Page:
“I trust you’d been warned about him,” he said plainly. Helen saw a string of faces in her mind’s eye – Bernadette, Lucy, Mrs. Tattersoll, Robbie. All had tried to warn her. She’d listened to none of them. Helen nodded, then hung her head.

“You will be out of here in the morning,” Mr. Chase said. Helen felt dizzy. But she nodded.

The master turned and Helen suddenly found her voice. “Please,sir,” she dared.

He stopped.

“What will happen to Robbie, sir?”

“He shall go to gaol to begin with. When the Quarter Sessions begin, we shall see.” Helen darted forward, grabbing at his jacket sleeve.

“Please, sir, you don’t understand!” The master shrugged her off. “It weren’t him, sir! Please, you mustn’t!”

“No Helen!” Robbie called out. Helen shook. But they must know.

“They were fightin’," she said in a rush. "And the young master pulled his pocketknife. He were goin’ to cut Robbie or - or stab him.”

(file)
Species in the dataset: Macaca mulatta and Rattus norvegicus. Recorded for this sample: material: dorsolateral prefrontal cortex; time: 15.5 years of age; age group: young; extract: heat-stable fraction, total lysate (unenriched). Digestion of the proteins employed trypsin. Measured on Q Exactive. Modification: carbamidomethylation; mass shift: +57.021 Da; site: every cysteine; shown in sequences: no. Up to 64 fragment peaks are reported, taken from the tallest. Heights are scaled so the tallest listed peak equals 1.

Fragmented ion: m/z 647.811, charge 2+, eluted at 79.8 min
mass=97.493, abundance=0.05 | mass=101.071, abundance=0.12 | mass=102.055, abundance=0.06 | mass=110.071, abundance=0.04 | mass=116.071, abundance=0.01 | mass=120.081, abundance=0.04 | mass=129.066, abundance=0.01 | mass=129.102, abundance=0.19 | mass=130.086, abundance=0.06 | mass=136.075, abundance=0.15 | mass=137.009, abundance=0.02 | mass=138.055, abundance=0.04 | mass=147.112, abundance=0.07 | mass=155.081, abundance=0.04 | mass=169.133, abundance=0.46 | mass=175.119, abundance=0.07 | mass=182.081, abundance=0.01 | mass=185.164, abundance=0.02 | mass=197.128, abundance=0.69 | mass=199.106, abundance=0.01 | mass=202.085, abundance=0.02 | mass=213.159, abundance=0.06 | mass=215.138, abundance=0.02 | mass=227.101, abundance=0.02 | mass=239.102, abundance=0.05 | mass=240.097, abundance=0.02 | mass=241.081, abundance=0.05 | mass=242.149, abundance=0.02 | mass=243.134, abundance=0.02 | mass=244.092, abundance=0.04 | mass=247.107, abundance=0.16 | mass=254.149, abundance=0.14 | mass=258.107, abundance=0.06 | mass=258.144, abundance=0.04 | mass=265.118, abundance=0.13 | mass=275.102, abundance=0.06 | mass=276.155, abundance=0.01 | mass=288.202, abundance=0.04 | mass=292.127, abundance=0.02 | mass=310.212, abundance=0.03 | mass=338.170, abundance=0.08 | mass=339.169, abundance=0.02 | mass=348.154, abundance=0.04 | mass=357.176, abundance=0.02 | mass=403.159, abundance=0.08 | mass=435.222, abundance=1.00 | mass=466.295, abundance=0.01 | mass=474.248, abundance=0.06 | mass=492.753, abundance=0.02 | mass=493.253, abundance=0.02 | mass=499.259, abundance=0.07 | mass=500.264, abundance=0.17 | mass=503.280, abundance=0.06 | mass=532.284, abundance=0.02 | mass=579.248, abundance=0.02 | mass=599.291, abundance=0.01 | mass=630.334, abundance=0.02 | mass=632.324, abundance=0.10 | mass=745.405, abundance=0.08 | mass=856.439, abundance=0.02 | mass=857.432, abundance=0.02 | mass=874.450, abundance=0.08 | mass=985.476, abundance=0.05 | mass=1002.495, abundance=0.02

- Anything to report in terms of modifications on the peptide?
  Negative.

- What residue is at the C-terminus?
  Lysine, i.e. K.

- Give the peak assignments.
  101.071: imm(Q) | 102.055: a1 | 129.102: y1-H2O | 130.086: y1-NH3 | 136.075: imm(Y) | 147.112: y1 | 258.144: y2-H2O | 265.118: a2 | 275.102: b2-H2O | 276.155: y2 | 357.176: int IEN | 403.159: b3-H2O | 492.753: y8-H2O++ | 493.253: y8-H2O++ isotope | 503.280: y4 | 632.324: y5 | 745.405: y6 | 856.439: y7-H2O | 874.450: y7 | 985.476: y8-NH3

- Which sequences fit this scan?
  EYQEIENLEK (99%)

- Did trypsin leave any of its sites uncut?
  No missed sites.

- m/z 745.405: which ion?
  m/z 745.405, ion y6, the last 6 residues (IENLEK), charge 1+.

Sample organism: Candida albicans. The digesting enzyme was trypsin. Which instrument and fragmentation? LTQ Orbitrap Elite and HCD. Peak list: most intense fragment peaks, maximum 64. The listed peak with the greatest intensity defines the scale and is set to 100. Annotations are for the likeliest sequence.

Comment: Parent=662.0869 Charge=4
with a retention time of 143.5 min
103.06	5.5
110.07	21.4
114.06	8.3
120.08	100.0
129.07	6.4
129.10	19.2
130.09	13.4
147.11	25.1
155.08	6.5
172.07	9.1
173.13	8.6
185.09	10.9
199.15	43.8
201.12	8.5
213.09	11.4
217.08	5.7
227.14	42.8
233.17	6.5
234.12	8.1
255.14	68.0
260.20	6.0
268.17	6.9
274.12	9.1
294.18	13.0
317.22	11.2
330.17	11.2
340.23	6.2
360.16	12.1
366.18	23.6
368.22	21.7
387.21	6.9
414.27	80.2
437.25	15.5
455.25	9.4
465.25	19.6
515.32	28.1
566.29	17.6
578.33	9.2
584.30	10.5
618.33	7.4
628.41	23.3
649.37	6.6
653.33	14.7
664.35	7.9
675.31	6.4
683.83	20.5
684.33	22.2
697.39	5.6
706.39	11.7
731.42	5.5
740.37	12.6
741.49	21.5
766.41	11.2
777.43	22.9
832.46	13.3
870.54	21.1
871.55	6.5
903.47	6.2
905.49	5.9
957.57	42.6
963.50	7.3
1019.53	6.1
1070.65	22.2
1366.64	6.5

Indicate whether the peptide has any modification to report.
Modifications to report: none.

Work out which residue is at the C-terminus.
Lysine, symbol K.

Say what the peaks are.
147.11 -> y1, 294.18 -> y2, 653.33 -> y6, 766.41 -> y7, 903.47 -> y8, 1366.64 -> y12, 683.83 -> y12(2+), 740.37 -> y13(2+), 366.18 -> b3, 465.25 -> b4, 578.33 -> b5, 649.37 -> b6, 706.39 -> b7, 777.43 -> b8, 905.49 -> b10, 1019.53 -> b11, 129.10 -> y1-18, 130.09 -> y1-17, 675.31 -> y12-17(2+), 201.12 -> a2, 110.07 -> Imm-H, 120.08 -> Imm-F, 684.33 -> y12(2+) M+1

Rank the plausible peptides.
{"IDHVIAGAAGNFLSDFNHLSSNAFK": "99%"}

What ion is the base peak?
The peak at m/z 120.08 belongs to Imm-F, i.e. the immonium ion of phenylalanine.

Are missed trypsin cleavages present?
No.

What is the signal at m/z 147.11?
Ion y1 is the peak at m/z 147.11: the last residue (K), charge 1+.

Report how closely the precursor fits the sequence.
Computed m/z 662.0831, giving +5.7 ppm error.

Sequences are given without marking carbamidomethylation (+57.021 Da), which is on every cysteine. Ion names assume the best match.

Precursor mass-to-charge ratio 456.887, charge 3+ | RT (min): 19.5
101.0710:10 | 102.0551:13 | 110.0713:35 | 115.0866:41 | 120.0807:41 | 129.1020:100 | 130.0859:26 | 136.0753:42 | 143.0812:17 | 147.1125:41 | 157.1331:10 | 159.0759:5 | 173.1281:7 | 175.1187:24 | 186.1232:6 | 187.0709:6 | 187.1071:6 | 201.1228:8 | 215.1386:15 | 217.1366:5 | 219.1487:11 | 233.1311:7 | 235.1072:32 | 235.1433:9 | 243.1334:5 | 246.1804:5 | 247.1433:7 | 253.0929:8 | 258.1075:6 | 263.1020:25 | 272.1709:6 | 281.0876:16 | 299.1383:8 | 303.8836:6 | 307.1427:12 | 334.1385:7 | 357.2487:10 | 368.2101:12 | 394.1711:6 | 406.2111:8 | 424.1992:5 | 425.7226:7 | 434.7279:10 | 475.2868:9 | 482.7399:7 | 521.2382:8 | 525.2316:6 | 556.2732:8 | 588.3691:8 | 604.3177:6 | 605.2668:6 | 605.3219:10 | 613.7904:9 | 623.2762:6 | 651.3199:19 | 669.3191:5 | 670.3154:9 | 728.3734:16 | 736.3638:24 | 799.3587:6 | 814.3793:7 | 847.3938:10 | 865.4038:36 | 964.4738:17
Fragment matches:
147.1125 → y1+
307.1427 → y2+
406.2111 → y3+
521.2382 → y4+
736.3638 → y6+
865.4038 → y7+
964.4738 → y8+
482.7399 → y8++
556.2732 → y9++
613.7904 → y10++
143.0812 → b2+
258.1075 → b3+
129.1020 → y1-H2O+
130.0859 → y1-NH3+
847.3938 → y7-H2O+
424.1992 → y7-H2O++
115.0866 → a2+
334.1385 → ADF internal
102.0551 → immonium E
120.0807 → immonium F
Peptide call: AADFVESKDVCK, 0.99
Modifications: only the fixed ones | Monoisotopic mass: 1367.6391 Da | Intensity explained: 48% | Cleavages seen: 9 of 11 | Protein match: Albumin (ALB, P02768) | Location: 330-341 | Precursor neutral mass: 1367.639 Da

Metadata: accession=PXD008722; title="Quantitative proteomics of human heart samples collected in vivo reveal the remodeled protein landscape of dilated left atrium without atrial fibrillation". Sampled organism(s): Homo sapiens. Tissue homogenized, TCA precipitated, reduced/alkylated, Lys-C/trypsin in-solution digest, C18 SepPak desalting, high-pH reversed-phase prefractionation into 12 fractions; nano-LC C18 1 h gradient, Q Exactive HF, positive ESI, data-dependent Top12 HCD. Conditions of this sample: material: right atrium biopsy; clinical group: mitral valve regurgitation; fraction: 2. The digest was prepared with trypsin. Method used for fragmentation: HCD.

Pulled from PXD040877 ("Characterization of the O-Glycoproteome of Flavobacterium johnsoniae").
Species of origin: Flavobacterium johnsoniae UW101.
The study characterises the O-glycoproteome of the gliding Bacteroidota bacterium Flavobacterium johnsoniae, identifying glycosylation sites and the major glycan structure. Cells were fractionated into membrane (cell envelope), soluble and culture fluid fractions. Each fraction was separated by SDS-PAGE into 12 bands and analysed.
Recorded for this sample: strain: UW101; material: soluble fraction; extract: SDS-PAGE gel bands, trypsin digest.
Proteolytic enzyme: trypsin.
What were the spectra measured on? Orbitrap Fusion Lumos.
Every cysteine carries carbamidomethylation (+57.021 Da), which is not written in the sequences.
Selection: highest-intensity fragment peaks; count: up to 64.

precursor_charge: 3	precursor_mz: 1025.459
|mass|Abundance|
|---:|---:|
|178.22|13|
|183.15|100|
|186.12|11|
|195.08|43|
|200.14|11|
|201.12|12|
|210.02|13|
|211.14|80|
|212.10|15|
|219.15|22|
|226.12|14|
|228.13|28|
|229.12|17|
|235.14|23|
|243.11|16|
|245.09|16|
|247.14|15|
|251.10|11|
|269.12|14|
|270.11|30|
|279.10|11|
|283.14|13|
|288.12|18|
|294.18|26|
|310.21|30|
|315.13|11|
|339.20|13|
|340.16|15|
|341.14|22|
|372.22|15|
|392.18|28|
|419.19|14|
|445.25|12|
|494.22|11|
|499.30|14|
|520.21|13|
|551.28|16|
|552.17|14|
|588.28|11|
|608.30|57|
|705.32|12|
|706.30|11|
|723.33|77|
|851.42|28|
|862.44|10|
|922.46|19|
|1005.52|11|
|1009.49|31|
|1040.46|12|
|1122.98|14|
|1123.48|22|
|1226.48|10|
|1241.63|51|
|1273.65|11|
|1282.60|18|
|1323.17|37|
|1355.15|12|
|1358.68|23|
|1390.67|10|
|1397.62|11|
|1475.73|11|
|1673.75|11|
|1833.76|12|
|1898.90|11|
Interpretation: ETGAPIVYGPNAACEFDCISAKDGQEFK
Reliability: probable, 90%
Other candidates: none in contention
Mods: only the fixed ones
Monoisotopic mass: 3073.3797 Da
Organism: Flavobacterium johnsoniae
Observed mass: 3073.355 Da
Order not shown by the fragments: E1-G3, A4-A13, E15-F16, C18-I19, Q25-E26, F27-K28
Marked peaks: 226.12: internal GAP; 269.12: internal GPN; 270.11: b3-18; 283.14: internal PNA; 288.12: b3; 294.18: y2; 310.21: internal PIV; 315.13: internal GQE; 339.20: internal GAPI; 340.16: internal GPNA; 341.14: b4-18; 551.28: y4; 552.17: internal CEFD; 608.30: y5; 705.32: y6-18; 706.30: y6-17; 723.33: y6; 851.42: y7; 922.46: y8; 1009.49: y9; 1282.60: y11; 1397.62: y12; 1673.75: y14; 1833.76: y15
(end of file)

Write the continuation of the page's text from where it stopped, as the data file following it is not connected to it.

“Sir, she’s just – she’s just trying to…” Robbie blurted out.

“Silence!” the master barked.

Young Mr. Chase protested Mrs. Kamala’s ministrations from the sofa. Helen couldn’t stop her tears. Old Mr. Chase strode back towards Robbie who tried to take a step back but could only press against the butler.

“Who cut my son?” the master demanded. Robbie opened his mouth but shut it again. “When my son recovers himself, he will tell me in his own words. Which of you cut him?”

Helen’s heart crushed inside her chest. Robbie meant to take the brunt of her wrongdoing on his own shoulders. Why? She’d only meant to stop the young master from hurting Robbie with that knife. Now look what she herself had wrought.

Blood mixed with water and coloured pebbles on the white marble floor. Mrs. Kamala and the maid worked swiftly to stop the bleeding, still waiting for the doctor to arrive. All because Helen wouldn’t listen. Her trembling grew worse, but she must get the words out somehow.